Bids to buy the Honolulu Star-Bulletin, including several that involve assets not for sale, are being reviewed by the U.S. Justice Department, according to sources familiar with the deal.

Voters will decide this fall whether to give the state Legislature the power to divert money intended for tax rebates to help finance a "rainy day fund" for economic emergencies.

The world’s largest real estate services firm says retail vacancies in Hawaii are at a four year high. CB Richard Ellis said vacancies rose 1.1 percent in the past year.

No shopping carts, and no tents without a permit - that's the ban Honolulu police started enforcing on Monday at Oahu city parks.

Officials at Waters of Life Public Charter School hope summer classes will help bring to a close a difficult chapter for the school.

Fire gutted three classrooms in "G" Building at Kahului Elementary School early Sunday, forcing officials to scramble for space and supplies to allow displaced teachers and students to hold classes today.

Where once coral was destroyed to build a harbor, it has regrown, presenting a new environmental obstacle to its expansion.

Hawaii County administration argued against yet another County Council attempt to address infrastructure inadequacies, claiming a policy is in place to deal with those problems.

Monday, April 19, 2010

Homeless find a way, Neighbor Islands gaining clout in gubernatorial contest, DLNR rules slammed, school tax district takes shape, more Hawaii news

When police start enforcing a ban on camping tents and shopping carts in city parks as early as today, some of the homeless who live in Kapiolani Park say they will sit back and watch -- under large umbrellas or other legal shelter.

In the 1970s, then-Honolulu Mayor Frank Fasi famously lost two close gubernatorial campaigns against Gov. George Ariyoshi by capturing the most votes on O'ahu only to be drubbed by the incumbent on the Neighbor Islands.

The state Division of Aquatic Resources could shut down operations on Maui and other Neighbor Islands under a budget plan being considered by the state Legislature, officials are warning.

State Sen. Clayton Hee is rallying support for legislation he introduced that would make Hawaii a leader in the global fight to end shark finning.

The volcano in Iceland continues spew out tons of ash bringing air traffic to a stop in much of Europe.

Five candidates for the post of chancellor of the University of Hawaii Hilo will be visiting the campus and holding community meetings to demonstrate their visions for the school.

The state will soon have the authority to impose impact fees on all West Hawaii developments.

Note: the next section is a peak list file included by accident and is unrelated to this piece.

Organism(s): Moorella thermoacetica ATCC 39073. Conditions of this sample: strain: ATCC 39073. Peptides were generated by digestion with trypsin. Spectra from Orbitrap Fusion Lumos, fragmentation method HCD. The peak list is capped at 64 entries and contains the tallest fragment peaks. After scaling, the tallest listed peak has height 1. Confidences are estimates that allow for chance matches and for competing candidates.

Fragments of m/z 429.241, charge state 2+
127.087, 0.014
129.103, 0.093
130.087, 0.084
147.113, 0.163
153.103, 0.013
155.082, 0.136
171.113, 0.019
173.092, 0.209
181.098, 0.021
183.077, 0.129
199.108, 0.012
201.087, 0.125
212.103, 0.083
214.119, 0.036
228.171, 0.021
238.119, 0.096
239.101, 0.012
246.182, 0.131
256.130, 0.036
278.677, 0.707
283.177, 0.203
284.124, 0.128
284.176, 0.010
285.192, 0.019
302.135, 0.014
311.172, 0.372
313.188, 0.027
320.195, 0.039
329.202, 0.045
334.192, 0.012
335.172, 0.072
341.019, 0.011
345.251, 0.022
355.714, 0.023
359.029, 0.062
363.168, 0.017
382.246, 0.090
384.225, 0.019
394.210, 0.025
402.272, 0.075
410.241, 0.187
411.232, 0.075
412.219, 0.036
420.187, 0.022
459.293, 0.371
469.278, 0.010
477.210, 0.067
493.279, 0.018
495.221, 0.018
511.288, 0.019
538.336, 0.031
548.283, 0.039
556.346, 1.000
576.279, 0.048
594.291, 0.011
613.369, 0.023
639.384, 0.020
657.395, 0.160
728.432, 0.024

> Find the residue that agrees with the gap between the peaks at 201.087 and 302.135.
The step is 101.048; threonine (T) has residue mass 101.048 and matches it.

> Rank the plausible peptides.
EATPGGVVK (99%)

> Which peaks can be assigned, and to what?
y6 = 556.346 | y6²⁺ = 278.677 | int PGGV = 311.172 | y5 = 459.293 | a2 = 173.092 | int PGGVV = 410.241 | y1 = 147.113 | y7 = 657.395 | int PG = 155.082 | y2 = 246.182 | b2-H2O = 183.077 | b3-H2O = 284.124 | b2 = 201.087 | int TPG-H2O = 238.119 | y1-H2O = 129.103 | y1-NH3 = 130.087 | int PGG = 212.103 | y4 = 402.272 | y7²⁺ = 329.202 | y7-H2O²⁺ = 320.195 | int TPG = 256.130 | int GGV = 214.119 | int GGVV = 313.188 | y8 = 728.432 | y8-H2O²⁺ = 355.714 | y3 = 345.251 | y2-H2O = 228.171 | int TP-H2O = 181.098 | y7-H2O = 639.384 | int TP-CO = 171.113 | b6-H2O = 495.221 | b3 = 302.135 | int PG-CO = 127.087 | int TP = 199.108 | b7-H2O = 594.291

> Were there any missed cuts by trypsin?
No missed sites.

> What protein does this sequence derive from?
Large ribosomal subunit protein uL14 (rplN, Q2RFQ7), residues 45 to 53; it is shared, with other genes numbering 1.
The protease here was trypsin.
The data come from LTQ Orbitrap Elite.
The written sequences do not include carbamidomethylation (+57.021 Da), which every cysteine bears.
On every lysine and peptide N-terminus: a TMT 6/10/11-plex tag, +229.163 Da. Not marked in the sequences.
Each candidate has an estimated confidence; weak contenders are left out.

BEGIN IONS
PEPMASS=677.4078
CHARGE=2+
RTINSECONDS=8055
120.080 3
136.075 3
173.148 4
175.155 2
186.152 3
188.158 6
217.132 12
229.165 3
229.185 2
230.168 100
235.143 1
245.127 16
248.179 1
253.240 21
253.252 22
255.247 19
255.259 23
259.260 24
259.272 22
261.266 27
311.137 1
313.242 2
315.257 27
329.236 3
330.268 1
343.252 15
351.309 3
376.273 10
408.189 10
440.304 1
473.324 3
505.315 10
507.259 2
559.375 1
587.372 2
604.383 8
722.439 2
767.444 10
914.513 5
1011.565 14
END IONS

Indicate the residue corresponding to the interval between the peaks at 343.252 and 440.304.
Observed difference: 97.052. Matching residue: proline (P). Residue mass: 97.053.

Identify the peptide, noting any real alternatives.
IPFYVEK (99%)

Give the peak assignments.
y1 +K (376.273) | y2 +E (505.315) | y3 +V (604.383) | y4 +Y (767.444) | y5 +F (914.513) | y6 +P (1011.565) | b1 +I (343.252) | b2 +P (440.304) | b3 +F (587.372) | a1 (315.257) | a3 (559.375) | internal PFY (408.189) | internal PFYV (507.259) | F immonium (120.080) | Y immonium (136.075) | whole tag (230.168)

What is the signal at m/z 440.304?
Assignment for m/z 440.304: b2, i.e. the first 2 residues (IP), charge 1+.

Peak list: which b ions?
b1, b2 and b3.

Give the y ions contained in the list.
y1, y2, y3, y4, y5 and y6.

The Kauai Department of Public Works has already been challenged with vacancies and budget reductions in the current year.

Friday, April 16, 2010

Volcanic cloud hampers U.S.-Europe flights, Tea party rally draws 1k+, Hanabusa leading cash race, new scope heading to Mauna Kea, more top Hawaii news

The bottom fell out of travel plans for thousands of U.S. airline passengers Thursday as dozens of flights between the U.S. and Europe were canceled, part of a global disruption in air travel as clouds of ash from a volcano in Iceland forced widespread closures of European airports.

Dissatisfied with the government and brandishing messages such as "Taxed Enough Already" and "Enough Is Enough," hundreds of protesters rallied at the state Capitol yesterday to deliver a message to lawmakers: "No more taxes."

It's not necessarily paying taxes that ticks off the Tea Party supporters.

State Senate President Colleen Hanabusa has opened a fundraising advantage on her rivals in the May special election for Congress and can count on additional resources from U.S. Sen. Daniel K. Inouye and the state's powerful labor unions in the closing weeks of the campaign.

Mauna Kea's newest, smallest telescope should reach the summit today.

About $46 million in federal funding for child welfare services is ensnared in a disagreement between legislators and the state Department of Human Services.

Hawaii County Police Chief Harry Kubojiri says he desires more openness and transparency between his department and the public, but doesn't want his own performance review made public.

Tsunamis have the potential to flatten whole towns as demonstrated in Chile recently, but Hawai'i engineers are helping to create new building standards intended to prevent sweeping destruction here and elsewhere.

There are 3,000 stories on the Hawaii Literacy's Bookmobile, but right now, no one can read them.

A mainland developer's project continues to progress, as mandated by the state Land Use Commission, a county official said.

Saying there wasn't a legal basis allowing him to vacate an arbitrator's award, 2nd Circuit Judge Joseph Cardoza on Wednesday confirmed the award reinstating two fired Maui Police Department officers.

In 1926, Kaua‘i’s 11 sugar plantations — Kilauea, Make‘e, Lihu‘e Plantation, Grove Farm, Kipu, Koloa, McBryde, Hawaiian Sugar at Makaweli, Gay & Robinson, Waimea and Kekaha — employed most of the island’s workforce.

Thursday, April 15, 2010

Business secrecy bill advances, Legislature sends fuel tax bill to governor, Save Our Schools ends protest, Hansen's disease settlement only land route blocked by mudslide, the band plays on and more Hawaii news

Listeners swayed and tapped toes to the rhythms of the Royal Hawaiian Band yesterday, enjoying a 174-year-old tradition of free music that some lawmakers say might be too costly to continue.

A proposal to keep thousands of complaints filed against Hawaii businesses secret has been resurrected by the legislature this year without one public hearing.